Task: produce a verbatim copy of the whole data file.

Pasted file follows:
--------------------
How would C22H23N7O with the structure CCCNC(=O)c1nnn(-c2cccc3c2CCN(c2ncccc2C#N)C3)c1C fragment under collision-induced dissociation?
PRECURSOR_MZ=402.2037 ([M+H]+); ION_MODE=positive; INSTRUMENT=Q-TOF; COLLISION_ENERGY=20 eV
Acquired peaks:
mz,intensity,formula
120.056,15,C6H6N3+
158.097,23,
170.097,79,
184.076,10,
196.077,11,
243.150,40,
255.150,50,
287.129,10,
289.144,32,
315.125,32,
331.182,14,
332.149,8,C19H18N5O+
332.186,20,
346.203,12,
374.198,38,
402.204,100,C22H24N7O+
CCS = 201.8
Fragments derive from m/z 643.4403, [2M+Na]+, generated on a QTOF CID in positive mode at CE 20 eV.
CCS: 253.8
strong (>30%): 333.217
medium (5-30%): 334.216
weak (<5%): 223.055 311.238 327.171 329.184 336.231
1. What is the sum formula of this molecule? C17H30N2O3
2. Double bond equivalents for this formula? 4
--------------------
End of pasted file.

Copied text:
How would C22H23N7O with the structure CCCNC(=O)c1nnn(-c2cccc3c2CCN(c2ncccc2C#N)C3)c1C fragment under collision-induced dissociation?
PRECURSOR_MZ=402.2037 ([M+H]+); ION_MODE=positive; INSTRUMENT=Q-TOF; COLLISION_ENERGY=20 eV
Acquired peaks:
mz,intensity,formula
120.056,15,C6H6N3+
158.097,23,
170.097,79,
184.076,10,
196.077,11,
243.150,40,
255.150,50,
287.129,10,
289.144,32,
315.125,32,
331.182,14,
332.149,8,C19H18N5O+
332.186,20,
346.203,12,
374.198,38,
402.204,100,C22H24N7O+
CCS = 201.8
Fragments derive from m/z 643.4403, [2M+Na]+, generated on a QTOF CID in positive mode at CE 20 eV.
CCS: 253.8
strong (>30%): 333.217
medium (5-30%): 334.216
weak (<5%): 223.055 311.238 327.171 329.184 336.231
1. What is the sum formula of this molecule? C17H30N2O3
2. Double bond equivalents for this formula? 4